Interview with Jane Byrne

Well, we're talking about--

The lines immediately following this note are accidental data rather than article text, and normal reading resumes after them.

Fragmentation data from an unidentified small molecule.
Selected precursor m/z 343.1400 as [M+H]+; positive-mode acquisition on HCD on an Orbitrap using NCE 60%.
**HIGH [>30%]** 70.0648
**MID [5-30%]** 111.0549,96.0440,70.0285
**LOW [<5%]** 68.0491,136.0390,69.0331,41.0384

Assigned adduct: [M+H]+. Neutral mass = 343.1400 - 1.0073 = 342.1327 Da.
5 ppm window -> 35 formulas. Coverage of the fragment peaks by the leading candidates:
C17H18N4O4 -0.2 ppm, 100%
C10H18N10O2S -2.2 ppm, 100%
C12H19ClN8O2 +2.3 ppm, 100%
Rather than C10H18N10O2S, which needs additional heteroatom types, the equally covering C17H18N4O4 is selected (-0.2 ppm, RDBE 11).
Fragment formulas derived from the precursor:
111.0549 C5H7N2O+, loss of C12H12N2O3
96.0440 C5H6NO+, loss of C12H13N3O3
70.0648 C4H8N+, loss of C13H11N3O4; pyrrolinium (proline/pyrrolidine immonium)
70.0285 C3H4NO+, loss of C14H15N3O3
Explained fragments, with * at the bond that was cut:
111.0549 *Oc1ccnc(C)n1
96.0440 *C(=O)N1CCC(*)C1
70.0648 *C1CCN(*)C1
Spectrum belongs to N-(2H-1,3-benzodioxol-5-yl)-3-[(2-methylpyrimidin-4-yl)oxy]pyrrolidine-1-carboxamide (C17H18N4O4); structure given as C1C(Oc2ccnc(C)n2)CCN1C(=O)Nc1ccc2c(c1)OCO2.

When you talk about projects and condos and was that ever going to go condo? Nothing like that ever crossed my desk. When I moved to the projects it's because for six weeks, eighteen people--in six weeks eighteen people had been shot, killed, knifed. And I thought those were lousy statistics. And I also thought that if it was a town the size of 25 thousand people, that if eighteen people had been shot, killed or knifed, the mayor should be kicked out of office who didn't do something like that. And I pushed on the police department at the top. And there were no changes. It's not far from here. And I would drive through there and I wouldn't see police. And it was going on and going on and going on. And finally, through such a scene in my office, and taking the superintendent and the chairman of public housing personally to the project and saying, "Show me the police. Let's go in and talk to these people," did every start to change. And after it began to change, and I'm still driving through there. I'm there on a Saturday. And I see a sergeant that I met going very quickly down the street in a car and a foot chase going on all around. And I said--he slowed the car. And he said, I said, "What happened?" He pointed. There was a fourteen year old little girl on the back seat of this unmarked squad car being taken to Henrotin who had been gang raped by three. But there was a difference, because this time the police were there. And the policeman shouted, "Don't worry, Mayor. We got 'em." And I thought if I hadn't been kicking what they call butts, whoever did this would be free. And it made me think how much more I could do and how much I could establish if I made this the prototype of what was going to take place in the projects.